The occupations brought about by the 1967 war accomplished one great thing: They reunited the majority of the Palestinian people within the boundaries of their homeland. For the first time in 19 years it was once again possible for Palestinians to live and experience together, as a group, the expanse between the Mediterranean Sea and the Jordan River.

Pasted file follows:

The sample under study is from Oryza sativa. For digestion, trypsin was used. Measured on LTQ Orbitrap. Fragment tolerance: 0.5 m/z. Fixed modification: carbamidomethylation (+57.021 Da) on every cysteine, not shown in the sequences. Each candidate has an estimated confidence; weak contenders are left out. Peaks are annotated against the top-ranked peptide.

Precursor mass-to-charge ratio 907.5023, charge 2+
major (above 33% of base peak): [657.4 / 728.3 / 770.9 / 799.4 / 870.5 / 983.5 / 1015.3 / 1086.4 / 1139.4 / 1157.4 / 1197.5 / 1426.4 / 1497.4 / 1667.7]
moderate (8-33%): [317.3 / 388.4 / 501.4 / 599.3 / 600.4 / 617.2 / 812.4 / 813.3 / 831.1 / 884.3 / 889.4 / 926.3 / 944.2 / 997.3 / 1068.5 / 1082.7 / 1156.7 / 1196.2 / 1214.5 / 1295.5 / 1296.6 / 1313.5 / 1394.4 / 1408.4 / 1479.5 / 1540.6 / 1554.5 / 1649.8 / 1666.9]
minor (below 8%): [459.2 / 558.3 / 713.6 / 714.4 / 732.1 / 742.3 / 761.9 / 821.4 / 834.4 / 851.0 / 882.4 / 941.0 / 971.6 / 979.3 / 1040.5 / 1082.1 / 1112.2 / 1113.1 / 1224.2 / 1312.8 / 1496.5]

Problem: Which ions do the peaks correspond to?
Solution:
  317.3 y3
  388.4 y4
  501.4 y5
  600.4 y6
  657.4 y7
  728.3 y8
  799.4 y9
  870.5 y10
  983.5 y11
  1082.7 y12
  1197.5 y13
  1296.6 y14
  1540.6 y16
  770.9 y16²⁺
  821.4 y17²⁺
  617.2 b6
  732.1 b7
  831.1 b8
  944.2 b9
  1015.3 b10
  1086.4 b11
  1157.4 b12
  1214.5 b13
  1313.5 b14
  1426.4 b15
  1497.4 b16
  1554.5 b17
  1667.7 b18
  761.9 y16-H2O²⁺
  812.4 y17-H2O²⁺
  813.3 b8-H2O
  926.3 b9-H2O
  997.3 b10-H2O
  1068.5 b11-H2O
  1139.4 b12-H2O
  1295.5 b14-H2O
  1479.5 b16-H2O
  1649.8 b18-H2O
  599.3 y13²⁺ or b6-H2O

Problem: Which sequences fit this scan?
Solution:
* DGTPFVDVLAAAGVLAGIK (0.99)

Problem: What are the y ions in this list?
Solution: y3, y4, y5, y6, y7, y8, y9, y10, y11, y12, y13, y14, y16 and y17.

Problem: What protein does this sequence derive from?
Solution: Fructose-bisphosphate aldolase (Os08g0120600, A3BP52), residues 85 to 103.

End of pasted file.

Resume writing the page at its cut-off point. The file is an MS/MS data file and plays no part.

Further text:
Up until the start of the 1990s this was a basic experience that was taken for granted, and it played a part in empowering and reconstructing the Palestinian people after the catastrophe and the disintegration that was brought upon it by the establishment of the State of Israel. Only today, as this expanse is being butchered into dozens of separated and distanced enclaves in a process that is causing Palestinian society to crumble, is it possible to understand the importance of space during about a quarter of a century. In 1967 Israel learned from the “mistake” it made in 1948. It took care not to grant citizenship to the inhabitants of the occupied territories, not even the inhabitants of the 70 square kilometers it annexed to Jerusalem. But it made a new “mistake”: It opened one expanse to both Jews and Palestinians. Of course the Jews had the hegemonic privilege to settle in the entire expanse, to take over Palestinian lands and precious water sources to build expansive settlements for themselves. This right is denied not only to the Palestinians in Hebron or to the Jaffa refugees, now living in the Jabalya refugee camp, but also to the inhabitants of Nazareth and Sakhnin, who are Israeli citizens.